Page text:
We just won a trip to Rome!

Ok, now let me back up and start from the beginning.

The way beginning when I still had three babies brewing in my belly.  Being a person who loves to travel, one of my fears about having triplets was knowing with total confidence that Chris and I would never travel again. When those beautiful babies were born I would NEVER GO ANYWHERE AGAIN.  Or at least for the next 18 years.  Who would want to take four kids while Chris and I galavant around Europe or Australia?  I literally woke up in the middle of the night thinking about this.  .  . and not just once.

But in an awesome turn of events, Chris has won his sales incentive trip for his company the last three years; one trip to Paris and two trips to Hawaii.  Our parents have stepped in every year to divide and conquer our kids so we could take advantage of these traveling opportunities.

Ever since we found out that this year’s incentive trip was to Italy, I have been dreaming of ancient architecture and delicious pasta.  I have wished to go so intensely that I have found myself praying out loud to Jesus, Buddha, God, Joseph Smith or any higher power who is willing to listen and grant wishes.

I have reminisced at length about the time when Chris and I were 23 and we backpacked through Europe.  I had saved up some cash working as a video editor for a Sacramento news station.  Chris sold the Intel stock that his parent’s had given him in order to make the trip (his parents were not pleased).  It was a dream of ours to go backpacking through Europe and we knew that we needed to seize the moment when we were young, childless, mortgage-less and without careers to hold us back.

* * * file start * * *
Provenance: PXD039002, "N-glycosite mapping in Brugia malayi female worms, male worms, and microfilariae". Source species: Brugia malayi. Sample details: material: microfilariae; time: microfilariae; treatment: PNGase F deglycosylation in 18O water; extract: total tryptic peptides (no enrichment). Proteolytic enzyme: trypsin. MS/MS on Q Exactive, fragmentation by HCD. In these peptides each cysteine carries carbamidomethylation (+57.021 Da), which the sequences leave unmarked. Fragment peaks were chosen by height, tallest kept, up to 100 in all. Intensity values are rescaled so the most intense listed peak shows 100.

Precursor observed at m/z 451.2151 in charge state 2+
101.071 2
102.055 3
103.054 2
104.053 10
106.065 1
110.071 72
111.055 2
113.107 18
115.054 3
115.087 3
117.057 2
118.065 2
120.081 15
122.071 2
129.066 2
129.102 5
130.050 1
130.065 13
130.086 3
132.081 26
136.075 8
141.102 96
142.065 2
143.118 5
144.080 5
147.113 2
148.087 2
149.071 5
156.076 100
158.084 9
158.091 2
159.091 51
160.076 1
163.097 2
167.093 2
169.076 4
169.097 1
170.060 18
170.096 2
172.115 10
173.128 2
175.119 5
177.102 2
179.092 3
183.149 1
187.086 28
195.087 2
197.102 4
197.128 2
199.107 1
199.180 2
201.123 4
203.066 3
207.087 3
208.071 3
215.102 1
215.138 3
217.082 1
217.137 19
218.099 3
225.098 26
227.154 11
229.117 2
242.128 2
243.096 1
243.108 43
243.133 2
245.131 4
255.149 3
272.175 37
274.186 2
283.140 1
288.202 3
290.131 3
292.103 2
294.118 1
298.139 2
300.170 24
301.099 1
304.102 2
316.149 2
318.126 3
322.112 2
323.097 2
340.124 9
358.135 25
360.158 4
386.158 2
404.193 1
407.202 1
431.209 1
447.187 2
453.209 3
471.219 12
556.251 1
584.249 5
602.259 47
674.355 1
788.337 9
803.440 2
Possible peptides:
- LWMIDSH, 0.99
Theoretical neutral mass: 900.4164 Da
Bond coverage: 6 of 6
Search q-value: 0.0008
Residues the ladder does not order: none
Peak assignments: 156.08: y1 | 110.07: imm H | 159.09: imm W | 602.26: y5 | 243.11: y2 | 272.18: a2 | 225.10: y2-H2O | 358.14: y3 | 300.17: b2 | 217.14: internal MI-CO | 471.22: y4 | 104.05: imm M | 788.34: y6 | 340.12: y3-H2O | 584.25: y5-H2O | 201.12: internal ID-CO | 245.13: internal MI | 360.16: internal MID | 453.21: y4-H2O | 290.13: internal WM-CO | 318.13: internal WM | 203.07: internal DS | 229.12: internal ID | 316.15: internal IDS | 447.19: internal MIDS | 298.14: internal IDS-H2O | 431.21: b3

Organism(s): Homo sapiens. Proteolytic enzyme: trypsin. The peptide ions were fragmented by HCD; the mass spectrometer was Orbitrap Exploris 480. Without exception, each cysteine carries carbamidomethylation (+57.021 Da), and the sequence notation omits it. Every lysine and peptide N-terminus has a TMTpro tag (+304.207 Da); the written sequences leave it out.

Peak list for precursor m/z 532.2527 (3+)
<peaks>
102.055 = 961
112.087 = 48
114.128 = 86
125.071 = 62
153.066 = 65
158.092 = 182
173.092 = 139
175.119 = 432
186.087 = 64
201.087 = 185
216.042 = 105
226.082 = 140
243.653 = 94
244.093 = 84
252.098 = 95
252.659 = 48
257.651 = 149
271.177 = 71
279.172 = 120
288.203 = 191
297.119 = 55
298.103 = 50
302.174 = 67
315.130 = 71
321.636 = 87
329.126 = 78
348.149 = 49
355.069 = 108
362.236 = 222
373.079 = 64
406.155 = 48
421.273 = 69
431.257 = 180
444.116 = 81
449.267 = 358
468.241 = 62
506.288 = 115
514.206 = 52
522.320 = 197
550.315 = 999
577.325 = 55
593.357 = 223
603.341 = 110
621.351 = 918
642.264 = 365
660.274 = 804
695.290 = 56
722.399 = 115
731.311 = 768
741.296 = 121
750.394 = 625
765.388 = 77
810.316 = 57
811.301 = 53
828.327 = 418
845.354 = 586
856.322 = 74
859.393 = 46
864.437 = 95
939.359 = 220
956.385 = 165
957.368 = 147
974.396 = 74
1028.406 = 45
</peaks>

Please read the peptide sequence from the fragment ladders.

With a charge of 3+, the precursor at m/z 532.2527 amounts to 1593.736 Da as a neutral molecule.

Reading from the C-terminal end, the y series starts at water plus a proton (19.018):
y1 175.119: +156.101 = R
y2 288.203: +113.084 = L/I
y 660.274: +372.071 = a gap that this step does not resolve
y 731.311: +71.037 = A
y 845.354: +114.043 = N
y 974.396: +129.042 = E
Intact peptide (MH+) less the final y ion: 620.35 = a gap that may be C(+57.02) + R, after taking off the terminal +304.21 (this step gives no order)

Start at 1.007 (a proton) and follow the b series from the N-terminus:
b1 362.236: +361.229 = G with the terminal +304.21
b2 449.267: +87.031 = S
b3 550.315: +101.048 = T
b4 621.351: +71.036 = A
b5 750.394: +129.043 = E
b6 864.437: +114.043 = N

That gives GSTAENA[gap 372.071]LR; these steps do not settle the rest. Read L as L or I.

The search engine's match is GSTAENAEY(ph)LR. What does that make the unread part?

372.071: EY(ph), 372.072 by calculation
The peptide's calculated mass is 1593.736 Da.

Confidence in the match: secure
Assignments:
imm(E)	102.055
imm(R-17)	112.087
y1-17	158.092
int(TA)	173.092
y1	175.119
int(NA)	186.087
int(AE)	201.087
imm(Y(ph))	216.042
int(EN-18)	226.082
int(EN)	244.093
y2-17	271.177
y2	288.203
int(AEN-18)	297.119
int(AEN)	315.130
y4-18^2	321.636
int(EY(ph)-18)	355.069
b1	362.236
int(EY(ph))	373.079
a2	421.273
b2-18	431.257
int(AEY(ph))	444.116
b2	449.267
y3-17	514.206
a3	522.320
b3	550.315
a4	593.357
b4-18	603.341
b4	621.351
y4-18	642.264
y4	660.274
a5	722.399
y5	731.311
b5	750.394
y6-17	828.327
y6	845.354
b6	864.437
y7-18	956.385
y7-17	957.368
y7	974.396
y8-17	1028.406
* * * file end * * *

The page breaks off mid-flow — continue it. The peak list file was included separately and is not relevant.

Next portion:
With packs on our backs and Eurorail passes in hand, we made our way through Europe. We started in England, headed to Holland, France, Germany, Austria, Czech Republic and Italy.  We stayed in the most seedy hostiles; the kind of establishments that require you to wear flip flops in the shower.  In Paris there were cockroaches in our room.  In Holland we were provided dish rags to dry ourselves off with after our shower.  I suppose we were just lucky that we were offered a towel at all.  In the Czech Republic, we were coerced by a nice old man to come to his “hotel” which ended up being a tiny bedroom in his very modest home 15 minutes outside of town.

My creep-o-meter was in the red at the places we would sleep, but it didn’t matter because during the day we walked through some of the greatest cities in the world, ate food I had never eaten before and met interesting people along the way.  We drank wine straight from the bottle on the steps of the courthouse in Venice with a young couple who grew up in Chris’ home town.  We met wonderful Australians in Cinque Terre along the Italian Riviera and ended up making pasta together and laughing all night. I went topless on a beach in Antibes, France.  I tried blue cheese for the first time in Germany.  I went to a bar in Amsterdam where there is a marijuana menu and people belly up for a legal joint. We took a two hour tour of the concentration camp Dachau led by a man whose dad was a Nazi soldier at that camp.  I got to spend time with my mom’s side of the family in England.  We stayed in a Zimmer on a grassy hill in Austria that looked just like a scene from The Sound of Music.  We were woken by scary men carrying machine guns asking for our passports while crossing the border into the Czech Republic on a sleeper train.